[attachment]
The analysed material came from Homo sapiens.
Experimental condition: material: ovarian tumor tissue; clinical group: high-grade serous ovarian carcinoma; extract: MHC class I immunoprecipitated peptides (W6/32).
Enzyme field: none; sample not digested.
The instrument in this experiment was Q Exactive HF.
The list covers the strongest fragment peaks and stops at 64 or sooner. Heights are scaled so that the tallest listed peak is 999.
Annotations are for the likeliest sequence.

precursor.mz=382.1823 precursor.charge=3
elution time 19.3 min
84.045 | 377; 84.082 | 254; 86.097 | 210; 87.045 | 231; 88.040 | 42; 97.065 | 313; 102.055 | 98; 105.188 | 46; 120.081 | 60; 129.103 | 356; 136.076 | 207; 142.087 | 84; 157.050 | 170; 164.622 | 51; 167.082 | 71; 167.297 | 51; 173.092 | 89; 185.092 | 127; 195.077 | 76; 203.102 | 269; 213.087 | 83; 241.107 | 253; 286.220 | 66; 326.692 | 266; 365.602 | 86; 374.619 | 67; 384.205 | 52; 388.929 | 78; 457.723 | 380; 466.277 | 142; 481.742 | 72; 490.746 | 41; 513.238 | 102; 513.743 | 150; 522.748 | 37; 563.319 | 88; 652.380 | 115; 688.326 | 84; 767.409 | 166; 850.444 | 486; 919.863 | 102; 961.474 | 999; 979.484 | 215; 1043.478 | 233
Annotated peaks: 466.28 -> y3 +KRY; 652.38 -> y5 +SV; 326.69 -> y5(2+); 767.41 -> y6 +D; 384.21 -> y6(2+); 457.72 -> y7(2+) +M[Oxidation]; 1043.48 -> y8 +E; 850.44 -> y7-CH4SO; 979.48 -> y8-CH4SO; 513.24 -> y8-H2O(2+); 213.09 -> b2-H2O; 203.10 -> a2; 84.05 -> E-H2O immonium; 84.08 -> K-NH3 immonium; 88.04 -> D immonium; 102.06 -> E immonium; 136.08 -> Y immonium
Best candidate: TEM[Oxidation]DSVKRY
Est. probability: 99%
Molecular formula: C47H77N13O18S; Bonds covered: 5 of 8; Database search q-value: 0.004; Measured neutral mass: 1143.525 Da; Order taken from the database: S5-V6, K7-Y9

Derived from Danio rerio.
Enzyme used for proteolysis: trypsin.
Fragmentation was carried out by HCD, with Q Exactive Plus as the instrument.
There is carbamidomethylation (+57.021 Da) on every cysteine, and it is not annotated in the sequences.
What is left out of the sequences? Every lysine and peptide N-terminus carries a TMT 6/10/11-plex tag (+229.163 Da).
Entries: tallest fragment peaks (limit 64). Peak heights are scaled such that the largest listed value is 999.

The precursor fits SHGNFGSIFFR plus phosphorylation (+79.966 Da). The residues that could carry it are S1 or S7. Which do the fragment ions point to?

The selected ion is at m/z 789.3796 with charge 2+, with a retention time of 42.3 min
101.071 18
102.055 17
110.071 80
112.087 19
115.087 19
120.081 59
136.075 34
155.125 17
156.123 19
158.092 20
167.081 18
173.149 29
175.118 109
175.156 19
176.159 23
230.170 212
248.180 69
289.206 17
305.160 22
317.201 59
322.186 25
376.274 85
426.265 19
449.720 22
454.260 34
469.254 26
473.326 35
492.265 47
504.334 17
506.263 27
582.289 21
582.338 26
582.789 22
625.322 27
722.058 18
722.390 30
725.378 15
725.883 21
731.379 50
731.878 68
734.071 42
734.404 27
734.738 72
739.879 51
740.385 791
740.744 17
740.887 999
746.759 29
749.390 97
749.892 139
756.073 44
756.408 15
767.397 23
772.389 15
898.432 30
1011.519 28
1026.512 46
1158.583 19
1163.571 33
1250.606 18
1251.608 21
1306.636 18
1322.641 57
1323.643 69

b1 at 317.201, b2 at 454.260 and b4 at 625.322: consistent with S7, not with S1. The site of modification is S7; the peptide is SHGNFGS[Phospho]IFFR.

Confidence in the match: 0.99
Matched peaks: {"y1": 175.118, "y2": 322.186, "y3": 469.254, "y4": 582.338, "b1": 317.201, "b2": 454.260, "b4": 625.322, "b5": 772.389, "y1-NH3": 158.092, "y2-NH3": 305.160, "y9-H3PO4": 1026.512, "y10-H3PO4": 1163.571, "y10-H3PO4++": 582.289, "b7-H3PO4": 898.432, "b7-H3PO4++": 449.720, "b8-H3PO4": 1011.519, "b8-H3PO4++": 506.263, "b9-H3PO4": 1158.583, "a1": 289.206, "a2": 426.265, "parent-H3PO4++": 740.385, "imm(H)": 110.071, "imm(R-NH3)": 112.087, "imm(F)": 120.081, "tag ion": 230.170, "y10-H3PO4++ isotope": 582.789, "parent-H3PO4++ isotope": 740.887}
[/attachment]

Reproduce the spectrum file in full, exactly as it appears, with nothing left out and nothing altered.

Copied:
The analysed material came from Homo sapiens.
Experimental condition: material: ovarian tumor tissue; clinical group: high-grade serous ovarian carcinoma; extract: MHC class I immunoprecipitated peptides (W6/32).
Enzyme field: none; sample not digested.
The instrument in this experiment was Q Exactive HF.
The list covers the strongest fragment peaks and stops at 64 or sooner. Heights are scaled so that the tallest listed peak is 999.
Annotations are for the likeliest sequence.

precursor.mz=382.1823 precursor.charge=3
elution time 19.3 min
84.045 | 377; 84.082 | 254; 86.097 | 210; 87.045 | 231; 88.040 | 42; 97.065 | 313; 102.055 | 98; 105.188 | 46; 120.081 | 60; 129.103 | 356; 136.076 | 207; 142.087 | 84; 157.050 | 170; 164.622 | 51; 167.082 | 71; 167.297 | 51; 173.092 | 89; 185.092 | 127; 195.077 | 76; 203.102 | 269; 213.087 | 83; 241.107 | 253; 286.220 | 66; 326.692 | 266; 365.602 | 86; 374.619 | 67; 384.205 | 52; 388.929 | 78; 457.723 | 380; 466.277 | 142; 481.742 | 72; 490.746 | 41; 513.238 | 102; 513.743 | 150; 522.748 | 37; 563.319 | 88; 652.380 | 115; 688.326 | 84; 767.409 | 166; 850.444 | 486; 919.863 | 102; 961.474 | 999; 979.484 | 215; 1043.478 | 233
Annotated peaks: 466.28 -> y3 +KRY; 652.38 -> y5 +SV; 326.69 -> y5(2+); 767.41 -> y6 +D; 384.21 -> y6(2+); 457.72 -> y7(2+) +M[Oxidation]; 1043.48 -> y8 +E; 850.44 -> y7-CH4SO; 979.48 -> y8-CH4SO; 513.24 -> y8-H2O(2+); 213.09 -> b2-H2O; 203.10 -> a2; 84.05 -> E-H2O immonium; 84.08 -> K-NH3 immonium; 88.04 -> D immonium; 102.06 -> E immonium; 136.08 -> Y immonium
Best candidate: TEM[Oxidation]DSVKRY
Est. probability: 99%
Molecular formula: C47H77N13O18S; Bonds covered: 5 of 8; Database search q-value: 0.004; Measured neutral mass: 1143.525 Da; Order taken from the database: S5-V6, K7-Y9

Derived from Danio rerio.
Enzyme used for proteolysis: trypsin.
Fragmentation was carried out by HCD, with Q Exactive Plus as the instrument.
There is carbamidomethylation (+57.021 Da) on every cysteine, and it is not annotated in the sequences.
What is left out of the sequences? Every lysine and peptide N-terminus carries a TMT 6/10/11-plex tag (+229.163 Da).
Entries: tallest fragment peaks (limit 64). Peak heights are scaled such that the largest listed value is 999.

The precursor fits SHGNFGSIFFR plus phosphorylation (+79.966 Da). The residues that could carry it are S1 or S7. Which do the fragment ions point to?

The selected ion is at m/z 789.3796 with charge 2+, with a retention time of 42.3 min
101.071 18
102.055 17
110.071 80
112.087 19
115.087 19
120.081 59
136.075 34
155.125 17
156.123 19
158.092 20
167.081 18
173.149 29
175.118 109
175.156 19
176.159 23
230.170 212
248.180 69
289.206 17
305.160 22
317.201 59
322.186 25
376.274 85
426.265 19
449.720 22
454.260 34
469.254 26
473.326 35
492.265 47
504.334 17
506.263 27
582.289 21
582.338 26
582.789 22
625.322 27
722.058 18
722.390 30
725.378 15
725.883 21
731.379 50
731.878 68
734.071 42
734.404 27
734.738 72
739.879 51
740.385 791
740.744 17
740.887 999
746.759 29
749.390 97
749.892 139
756.073 44
756.408 15
767.397 23
772.389 15
898.432 30
1011.519 28
1026.512 46
1158.583 19
1163.571 33
1250.606 18
1251.608 21
1306.636 18
1322.641 57
1323.643 69

b1 at 317.201, b2 at 454.260 and b4 at 625.322: consistent with S7, not with S1. The site of modification is S7; the peptide is SHGNFGS[Phospho]IFFR.

Confidence in the match: 0.99
Matched peaks: {"y1": 175.118, "y2": 322.186, "y3": 469.254, "y4": 582.338, "b1": 317.201, "b2": 454.260, "b4": 625.322, "b5": 772.389, "y1-NH3": 158.092, "y2-NH3": 305.160, "y9-H3PO4": 1026.512, "y10-H3PO4": 1163.571, "y10-H3PO4++": 582.289, "b7-H3PO4": 898.432, "b7-H3PO4++": 449.720, "b8-H3PO4": 1011.519, "b8-H3PO4++": 506.263, "b9-H3PO4": 1158.583, "a1": 289.206, "a2": 426.265, "parent-H3PO4++": 740.385, "imm(H)": 110.071, "imm(R-NH3)": 112.087, "imm(F)": 120.081, "tag ion": 230.170, "y10-H3PO4++ isotope": 582.789, "parent-H3PO4++ isotope": 740.887}